The skeptic


My editor called me into his office and when I got there I could hardly see him behind the great stacks of paper on his desk. I want you to go to Las Vegas to cover the race riots, he said. What race riots, I said.

“Don’t you read the papers?”

There’s nothing in our paper about any race riots or anything in Las Vegas, I said. Not our newspaper, he said, a real newspaper, our paper is shit, and I nodded and drove to the airport in the dizzying heat wondering why he sent me to cover race riots when my beat was local government. I stopped at the airport newsstand and bought copies of all the major dailies across the country and then I started to think about how hot Las Vegas was going to be, sweating, the shimmering heat vapor, and the thought made me very tired. I got on the airplane and once we took off I began leafing through the various newspapers looking for the story about the riots in Vegas and I didn’t see anything. Hate crimes in Georgia, a school shooting in Des Moines. Death in Denver. An airplane crash in Beijing, all eight hundred aboard dead, and I thought it was impossible to fit that many people on a plane, but then again you learn something new every day. Broadsheets and tabloids crinkled and folded, my hands stained black from the ink. Nothing about Las Vegas, nothing about race riots.

When we landed I called my editor and told him that I checked all the papers and there was nothing about Vegas or any riots. Well you’re there, he said, start asking around. What races are rioting, anyway, I said, but he had already hung up. And what are they rioting about, I said to the dead line.

I checked into a cheap motel and showered and turned on the local television to see if I could land any mention of my assignment, but there was nothing about any races or riots in the Vegas area, and I lied down and told myself I could afford a few minutes of rest before making calls and before I knew it I was dreaming of time and madness and I couldn’t convince myself they were two distinct things, I dreamed of open sores and boils on the skin and that my brain was baking slowly inside my skull and I dreamed of bruises and lost loves and poetry written on walls with giant brushes made from the hair of dead babies, and then I dreamed of race riots in Cleveland, race riots in Vancouver, race riots in Buenos Aires, race riots everywhere except Las Vegas, and in the dream I was running, I was always running, a guerilla journalist looking for racial strife and other violence but also the hidden meaning behind news terms like nut graph and lede and kicker. Then I dreamed I was coughing and I didn’t know why until I put on my glasses and noticed the air was hazy with pink and red and I realized I was breathing vaporized blood, choking me, and there was a terrible taste in my mouth that wouldn’t go away. I tried to wake myself up but I just fell deeper into the dream and there was a dancing woman, a woman trained in classical ballet and she was twirling and spinning and contorting her body in myriad ways and it was fascinating, mesmerizing, hypnotic, and then I noticed her hair was on fire, her head leaving a smoky trail wherever it dipped or glided and swung, and then the woman stopped dancing and stared at me with her hair on fire and her eyes mad and she said she could see death everywhere, she could see death on television and in the malls, she could see it emerging from the crowds in the street, she could see it in the jumbled letters of newsprint, she could see it in elevators and on the subway and she could see that death knew she saw it and it didn’t care, it didn’t try to hide the fact that it was death and not just some strange or ominous thing, and she said that death was neither a male nor a female presence but completely androgynous, and I told her that made sense and she got angry with me and said I could never understand something as beautifully complex as death and then she walked away, muttering under hear breath as her head melted. I imagined that death probably looked like a man or a fish or even a church, and somehow I knew that I was not afraid of death regardless of its appearance. Then I dreamed of Haitian kids creating rainbows out of feet fungus and I dreamed of people machine gunning their own in the streets of some strange country, I dreamed of closing doors and baritone saxophone players with their eyes closed and their bodies writhing with their improvised emotive forces, and then I dreamed of race riots in Pamplona, race riots in Seattle, race riots in Las Cruces, I dreamed of worms, I dreamed of giant brown worms with legs like humans who stood upright like humans, wormus erectus, and I dreamed the worms were bred to commit suicide at a particular age and I thought it tragically out of their control, the suicide gene written into their slimy genetic code, I dreamed of all the pain in the world condensed and concentrated into one small room, and then I dreamed of time travel.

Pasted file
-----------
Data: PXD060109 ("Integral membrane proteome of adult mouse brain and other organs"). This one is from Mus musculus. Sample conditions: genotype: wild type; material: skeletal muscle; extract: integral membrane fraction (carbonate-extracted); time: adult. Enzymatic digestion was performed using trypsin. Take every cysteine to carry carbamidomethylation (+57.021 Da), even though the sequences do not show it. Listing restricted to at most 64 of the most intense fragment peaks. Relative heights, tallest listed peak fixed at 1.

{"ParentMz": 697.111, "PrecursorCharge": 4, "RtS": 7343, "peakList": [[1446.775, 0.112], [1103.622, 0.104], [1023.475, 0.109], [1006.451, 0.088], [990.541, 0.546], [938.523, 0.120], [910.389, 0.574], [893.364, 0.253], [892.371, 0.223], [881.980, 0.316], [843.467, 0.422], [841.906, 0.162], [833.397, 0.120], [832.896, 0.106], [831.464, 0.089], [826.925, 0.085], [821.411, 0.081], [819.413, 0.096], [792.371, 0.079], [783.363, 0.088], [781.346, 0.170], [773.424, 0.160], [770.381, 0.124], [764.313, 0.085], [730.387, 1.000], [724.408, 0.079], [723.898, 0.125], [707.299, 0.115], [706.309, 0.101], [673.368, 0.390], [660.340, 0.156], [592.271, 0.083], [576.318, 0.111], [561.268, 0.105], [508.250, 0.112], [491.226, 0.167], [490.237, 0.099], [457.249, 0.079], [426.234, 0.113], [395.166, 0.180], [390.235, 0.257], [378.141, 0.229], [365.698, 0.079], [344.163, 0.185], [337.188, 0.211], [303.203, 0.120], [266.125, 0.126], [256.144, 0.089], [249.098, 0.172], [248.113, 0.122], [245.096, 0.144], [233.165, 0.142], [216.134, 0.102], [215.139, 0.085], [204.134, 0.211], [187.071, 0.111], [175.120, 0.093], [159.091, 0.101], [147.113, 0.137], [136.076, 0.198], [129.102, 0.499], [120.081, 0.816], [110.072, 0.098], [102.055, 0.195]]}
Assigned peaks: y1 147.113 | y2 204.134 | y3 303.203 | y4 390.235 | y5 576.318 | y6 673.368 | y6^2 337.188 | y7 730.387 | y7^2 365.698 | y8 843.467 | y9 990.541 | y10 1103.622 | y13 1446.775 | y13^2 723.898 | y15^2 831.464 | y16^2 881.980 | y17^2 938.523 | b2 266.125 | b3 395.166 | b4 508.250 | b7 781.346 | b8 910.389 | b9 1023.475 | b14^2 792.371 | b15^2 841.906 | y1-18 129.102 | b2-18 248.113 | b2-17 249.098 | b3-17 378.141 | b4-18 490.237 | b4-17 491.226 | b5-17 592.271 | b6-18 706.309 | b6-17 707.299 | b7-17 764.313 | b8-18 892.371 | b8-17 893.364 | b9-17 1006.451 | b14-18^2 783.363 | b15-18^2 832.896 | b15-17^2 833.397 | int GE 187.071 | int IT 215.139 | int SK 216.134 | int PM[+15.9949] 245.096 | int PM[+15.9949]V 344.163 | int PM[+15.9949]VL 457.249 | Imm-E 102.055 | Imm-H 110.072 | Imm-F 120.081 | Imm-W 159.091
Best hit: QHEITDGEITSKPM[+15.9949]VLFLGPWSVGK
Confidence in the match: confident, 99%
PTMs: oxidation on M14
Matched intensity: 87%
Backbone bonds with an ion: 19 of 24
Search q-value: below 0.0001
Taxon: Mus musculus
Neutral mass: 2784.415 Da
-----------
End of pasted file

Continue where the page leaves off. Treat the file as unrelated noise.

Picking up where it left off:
To read the story in its entirety, you’re gonna have to buy the book when it comes out.

One thought on “The skeptic

  1. I’m only two stories deep, and I’m def. moved and impressed by your use of language. Your images are palpable, the story line enticing, and I’ve already experienced moments of laughter, contemplation, and intensity. Not to mention, the fact that I’m already excited to read more of your work. A writer indeed.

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